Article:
• Manassas Park – Timetable changes to better coordinate with Cross County Connector.

News
I-66 E-ZPass Express Lanes to bring sweeping changes from Gainesville to Dunn Loring

BRISTOW — If all goes as planned, Interstate 66 will expand to help alleviate Northern Virginia’s crushing traffic volume and boost public transportation by the end of 2022, according to Virginia traffic officials.

Dozens of area residents turned out Thursday for a public hearing on plans for widening I-66 to include tolled express lanes outside the Capital Beltway. Three regular lanes and two express lanes will run in both directions from Haymarket in Prince William County to Dunn Loring in Fairfax County.

In addition to the 22.5 miles of new E-ZPass Express Lanes, the project includes additional and expanded park-and-ride lots, bus service and transit routes, interchange improvements and bike trails.

“We’re looking at this as a multi-modal project,” Susan Shaw, the Virginia Department of Transportation’s Northern Virginia megaprojects director, told the crowd. Once the project is completed, she said, the upgraded system will be able to move 2,000 to 4,000 more people per hour than it currently can.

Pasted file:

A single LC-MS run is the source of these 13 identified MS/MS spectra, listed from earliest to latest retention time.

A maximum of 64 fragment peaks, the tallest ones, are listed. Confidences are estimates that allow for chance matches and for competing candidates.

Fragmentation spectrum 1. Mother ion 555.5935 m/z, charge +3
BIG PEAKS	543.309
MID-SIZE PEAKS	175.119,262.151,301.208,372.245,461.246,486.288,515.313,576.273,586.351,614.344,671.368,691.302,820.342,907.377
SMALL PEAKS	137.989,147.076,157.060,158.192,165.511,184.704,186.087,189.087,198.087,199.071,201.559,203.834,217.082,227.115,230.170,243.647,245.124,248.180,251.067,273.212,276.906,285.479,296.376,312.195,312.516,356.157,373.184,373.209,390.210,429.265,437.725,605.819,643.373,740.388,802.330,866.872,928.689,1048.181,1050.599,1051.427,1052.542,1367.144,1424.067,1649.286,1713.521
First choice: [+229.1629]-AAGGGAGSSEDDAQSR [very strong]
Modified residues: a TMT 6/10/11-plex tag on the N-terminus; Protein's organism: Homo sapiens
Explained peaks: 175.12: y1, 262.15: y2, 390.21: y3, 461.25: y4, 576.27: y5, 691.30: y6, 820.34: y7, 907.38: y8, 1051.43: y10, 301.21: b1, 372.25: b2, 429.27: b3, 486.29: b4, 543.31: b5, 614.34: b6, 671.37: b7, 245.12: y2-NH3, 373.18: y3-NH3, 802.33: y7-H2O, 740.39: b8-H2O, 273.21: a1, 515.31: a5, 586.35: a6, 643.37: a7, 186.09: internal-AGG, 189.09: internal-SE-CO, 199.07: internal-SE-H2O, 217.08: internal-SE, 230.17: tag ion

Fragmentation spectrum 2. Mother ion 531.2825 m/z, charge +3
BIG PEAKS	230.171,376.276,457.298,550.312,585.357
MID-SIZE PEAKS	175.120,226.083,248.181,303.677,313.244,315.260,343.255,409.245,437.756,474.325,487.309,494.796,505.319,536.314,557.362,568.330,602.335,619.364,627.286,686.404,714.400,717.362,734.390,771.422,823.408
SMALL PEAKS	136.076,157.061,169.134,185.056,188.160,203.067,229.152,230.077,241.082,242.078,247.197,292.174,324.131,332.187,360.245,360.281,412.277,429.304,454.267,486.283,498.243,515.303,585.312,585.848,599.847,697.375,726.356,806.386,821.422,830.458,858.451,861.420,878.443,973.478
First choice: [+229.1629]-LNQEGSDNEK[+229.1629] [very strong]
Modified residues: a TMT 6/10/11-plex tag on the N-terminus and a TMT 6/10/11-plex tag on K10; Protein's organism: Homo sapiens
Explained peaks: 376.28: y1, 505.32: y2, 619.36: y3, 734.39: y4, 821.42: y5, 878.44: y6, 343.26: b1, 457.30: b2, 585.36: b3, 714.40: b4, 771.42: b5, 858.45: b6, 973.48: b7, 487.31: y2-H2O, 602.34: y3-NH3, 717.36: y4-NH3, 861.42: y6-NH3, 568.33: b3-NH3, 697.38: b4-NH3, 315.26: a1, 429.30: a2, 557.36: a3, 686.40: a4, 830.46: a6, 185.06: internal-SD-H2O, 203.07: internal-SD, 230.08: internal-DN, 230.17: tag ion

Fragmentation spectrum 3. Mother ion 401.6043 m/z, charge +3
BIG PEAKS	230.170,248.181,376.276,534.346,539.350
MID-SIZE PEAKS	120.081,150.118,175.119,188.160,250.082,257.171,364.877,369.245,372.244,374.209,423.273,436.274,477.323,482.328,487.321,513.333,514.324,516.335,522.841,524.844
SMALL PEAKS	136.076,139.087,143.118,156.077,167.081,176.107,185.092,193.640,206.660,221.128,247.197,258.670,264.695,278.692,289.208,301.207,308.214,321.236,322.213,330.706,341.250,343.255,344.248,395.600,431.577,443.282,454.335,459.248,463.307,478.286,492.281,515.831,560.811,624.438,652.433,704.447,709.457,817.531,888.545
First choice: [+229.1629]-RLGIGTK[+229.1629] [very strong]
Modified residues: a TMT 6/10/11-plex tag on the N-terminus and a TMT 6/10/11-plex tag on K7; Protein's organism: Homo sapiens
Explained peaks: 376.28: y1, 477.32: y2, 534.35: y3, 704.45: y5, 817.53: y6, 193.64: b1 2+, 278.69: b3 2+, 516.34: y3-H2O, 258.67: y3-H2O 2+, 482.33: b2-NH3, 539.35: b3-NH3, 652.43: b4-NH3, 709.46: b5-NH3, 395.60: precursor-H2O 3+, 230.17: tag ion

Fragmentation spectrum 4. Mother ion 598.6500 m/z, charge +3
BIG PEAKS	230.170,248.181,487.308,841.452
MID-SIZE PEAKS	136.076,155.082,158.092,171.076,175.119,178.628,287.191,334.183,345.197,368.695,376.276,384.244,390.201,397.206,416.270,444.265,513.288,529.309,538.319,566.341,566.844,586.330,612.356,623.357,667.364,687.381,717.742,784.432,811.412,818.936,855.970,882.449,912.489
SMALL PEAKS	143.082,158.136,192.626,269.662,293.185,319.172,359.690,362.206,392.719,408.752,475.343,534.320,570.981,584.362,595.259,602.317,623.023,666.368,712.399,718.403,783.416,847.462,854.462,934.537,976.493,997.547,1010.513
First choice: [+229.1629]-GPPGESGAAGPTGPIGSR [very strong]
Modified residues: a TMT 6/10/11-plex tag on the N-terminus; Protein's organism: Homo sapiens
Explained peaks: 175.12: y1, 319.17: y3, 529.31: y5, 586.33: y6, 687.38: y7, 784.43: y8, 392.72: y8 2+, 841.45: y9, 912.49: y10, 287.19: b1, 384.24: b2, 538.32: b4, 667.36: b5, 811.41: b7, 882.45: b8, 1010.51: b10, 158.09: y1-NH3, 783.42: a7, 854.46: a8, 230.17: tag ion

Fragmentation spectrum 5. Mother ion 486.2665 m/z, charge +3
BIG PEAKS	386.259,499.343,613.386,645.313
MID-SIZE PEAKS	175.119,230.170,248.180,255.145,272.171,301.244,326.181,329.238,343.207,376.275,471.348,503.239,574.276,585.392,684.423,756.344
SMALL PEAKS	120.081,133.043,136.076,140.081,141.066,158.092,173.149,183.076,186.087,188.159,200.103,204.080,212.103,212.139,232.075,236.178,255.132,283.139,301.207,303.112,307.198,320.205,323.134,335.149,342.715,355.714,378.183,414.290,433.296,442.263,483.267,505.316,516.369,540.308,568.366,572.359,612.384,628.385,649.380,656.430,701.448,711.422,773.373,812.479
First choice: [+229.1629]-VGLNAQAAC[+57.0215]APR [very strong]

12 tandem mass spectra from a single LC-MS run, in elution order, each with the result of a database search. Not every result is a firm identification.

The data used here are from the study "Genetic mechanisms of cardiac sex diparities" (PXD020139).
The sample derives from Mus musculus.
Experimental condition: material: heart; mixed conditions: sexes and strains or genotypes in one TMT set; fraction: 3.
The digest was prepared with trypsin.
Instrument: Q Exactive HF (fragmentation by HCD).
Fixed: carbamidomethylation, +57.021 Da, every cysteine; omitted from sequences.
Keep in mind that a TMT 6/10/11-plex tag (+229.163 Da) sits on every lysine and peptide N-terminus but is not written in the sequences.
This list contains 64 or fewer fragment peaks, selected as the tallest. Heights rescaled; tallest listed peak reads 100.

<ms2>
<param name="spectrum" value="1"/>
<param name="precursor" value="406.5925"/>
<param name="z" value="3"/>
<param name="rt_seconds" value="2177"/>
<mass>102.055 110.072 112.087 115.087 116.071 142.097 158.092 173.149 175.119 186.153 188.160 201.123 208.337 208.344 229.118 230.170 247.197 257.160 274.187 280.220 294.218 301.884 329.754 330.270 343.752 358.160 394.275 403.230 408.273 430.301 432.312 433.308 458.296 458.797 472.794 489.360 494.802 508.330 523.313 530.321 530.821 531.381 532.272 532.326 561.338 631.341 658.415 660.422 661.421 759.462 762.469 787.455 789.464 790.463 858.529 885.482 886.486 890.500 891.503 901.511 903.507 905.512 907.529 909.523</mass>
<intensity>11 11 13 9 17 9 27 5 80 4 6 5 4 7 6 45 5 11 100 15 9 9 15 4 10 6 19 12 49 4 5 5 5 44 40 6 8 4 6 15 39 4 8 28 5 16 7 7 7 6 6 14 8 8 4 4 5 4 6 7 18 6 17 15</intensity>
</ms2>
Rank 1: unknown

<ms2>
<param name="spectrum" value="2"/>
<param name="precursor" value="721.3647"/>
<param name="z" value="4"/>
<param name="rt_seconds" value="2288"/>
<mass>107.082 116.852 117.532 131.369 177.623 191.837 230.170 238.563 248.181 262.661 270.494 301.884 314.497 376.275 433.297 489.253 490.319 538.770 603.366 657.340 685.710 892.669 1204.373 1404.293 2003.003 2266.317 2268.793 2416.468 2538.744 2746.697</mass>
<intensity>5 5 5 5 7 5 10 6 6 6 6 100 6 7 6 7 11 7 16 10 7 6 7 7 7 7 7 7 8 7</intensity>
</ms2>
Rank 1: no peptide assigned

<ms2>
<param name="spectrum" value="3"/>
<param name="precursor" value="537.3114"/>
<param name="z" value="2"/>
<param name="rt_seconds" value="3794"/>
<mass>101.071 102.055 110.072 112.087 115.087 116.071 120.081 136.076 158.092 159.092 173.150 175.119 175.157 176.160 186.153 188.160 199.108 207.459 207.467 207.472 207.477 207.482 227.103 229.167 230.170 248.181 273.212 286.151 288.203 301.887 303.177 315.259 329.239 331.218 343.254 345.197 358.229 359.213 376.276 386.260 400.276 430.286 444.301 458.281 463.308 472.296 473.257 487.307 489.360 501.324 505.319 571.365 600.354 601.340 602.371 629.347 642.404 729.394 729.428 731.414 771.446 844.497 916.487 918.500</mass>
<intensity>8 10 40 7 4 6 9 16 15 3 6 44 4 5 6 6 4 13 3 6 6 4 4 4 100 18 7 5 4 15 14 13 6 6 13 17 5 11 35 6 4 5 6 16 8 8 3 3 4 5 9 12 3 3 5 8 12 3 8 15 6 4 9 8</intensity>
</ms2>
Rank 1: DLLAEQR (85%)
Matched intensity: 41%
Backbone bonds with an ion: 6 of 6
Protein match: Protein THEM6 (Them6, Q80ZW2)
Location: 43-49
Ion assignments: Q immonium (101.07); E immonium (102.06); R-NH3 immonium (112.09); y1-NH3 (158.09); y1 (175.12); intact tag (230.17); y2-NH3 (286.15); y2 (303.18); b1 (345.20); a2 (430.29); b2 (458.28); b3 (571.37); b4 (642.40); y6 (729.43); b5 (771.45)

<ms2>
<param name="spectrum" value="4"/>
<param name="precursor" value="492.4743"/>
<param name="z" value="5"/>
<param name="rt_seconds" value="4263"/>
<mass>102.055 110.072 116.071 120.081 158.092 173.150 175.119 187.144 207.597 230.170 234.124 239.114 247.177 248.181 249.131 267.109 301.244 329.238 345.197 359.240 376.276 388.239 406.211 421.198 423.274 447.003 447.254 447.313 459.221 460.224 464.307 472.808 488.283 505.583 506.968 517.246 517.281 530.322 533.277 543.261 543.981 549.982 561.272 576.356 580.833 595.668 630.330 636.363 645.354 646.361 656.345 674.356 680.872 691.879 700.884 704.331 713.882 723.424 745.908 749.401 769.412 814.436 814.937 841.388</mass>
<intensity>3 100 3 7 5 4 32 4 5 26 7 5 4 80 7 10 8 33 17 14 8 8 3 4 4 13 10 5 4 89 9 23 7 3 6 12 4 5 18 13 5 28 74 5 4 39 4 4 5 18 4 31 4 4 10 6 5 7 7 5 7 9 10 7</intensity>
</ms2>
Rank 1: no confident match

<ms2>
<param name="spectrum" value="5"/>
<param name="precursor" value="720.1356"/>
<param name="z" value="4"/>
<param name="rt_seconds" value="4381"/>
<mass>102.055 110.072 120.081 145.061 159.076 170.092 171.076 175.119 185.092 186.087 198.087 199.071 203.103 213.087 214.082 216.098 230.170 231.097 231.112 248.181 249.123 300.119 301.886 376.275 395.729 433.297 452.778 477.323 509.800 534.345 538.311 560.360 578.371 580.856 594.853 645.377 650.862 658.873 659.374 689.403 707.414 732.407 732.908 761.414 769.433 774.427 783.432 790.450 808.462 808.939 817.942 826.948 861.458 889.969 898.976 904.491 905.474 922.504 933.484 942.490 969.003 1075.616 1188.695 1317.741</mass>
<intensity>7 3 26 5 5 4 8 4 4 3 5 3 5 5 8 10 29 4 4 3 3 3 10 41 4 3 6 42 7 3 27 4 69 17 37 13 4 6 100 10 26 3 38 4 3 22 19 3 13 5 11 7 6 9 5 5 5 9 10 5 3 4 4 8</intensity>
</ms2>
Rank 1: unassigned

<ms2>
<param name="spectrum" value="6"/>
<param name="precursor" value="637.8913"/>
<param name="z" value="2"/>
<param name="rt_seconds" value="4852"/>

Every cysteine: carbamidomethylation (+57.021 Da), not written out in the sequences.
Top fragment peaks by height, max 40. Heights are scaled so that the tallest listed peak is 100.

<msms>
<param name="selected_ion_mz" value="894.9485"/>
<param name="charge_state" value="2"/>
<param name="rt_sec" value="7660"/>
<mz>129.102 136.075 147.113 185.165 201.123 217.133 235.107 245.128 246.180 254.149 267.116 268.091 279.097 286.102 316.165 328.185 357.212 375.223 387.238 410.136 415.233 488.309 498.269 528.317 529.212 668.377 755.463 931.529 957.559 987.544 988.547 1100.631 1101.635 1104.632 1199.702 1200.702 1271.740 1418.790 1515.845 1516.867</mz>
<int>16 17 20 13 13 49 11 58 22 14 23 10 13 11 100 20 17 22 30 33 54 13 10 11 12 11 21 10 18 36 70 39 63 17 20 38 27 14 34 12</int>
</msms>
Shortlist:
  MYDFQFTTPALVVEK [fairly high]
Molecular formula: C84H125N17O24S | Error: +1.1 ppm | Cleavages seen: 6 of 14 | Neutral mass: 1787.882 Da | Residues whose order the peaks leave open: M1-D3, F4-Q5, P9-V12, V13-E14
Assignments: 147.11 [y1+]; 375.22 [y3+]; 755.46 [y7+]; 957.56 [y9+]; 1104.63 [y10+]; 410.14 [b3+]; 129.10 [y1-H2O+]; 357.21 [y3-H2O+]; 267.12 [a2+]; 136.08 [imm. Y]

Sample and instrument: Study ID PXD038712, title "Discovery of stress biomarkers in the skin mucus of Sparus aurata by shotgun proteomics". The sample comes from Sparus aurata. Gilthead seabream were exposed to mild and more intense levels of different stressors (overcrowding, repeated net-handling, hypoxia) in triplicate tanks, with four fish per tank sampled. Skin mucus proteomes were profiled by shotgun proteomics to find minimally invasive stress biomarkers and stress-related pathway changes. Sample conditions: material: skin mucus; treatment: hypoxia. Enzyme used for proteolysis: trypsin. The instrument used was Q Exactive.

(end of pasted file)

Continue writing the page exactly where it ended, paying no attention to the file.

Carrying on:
The overflowing parking lot at Piney Branch Elementary School off Linton Hall Road underscored the need for traffic solutions in an area that typically ranks among the worst in the nation for commuting.

The meeting was the third and final public hearing on the project’s design, and it focused specifically on the segment of the project from Gainesville to Route 29 in Centreville. About a dozen members of the public addressed concerns with the project, including the lack of bike trails in Prince William County, the cost of tolls for commuters and the aesthetics of the proposed sound walls. Public comments will continue to be accepted through Nov. 29.

The I-66 “Outside the Beltway Project” is a public-private partnership between VDOT, the Department of Rail and Public Transportation and a private partner, I-66 Express Mobility Partners, which is a consortium of Cintra, Meridiam, Ferrovial Agroman US and Allan Myers VA Inc. It’s expected to bring $3.5 billion in new construction to the region.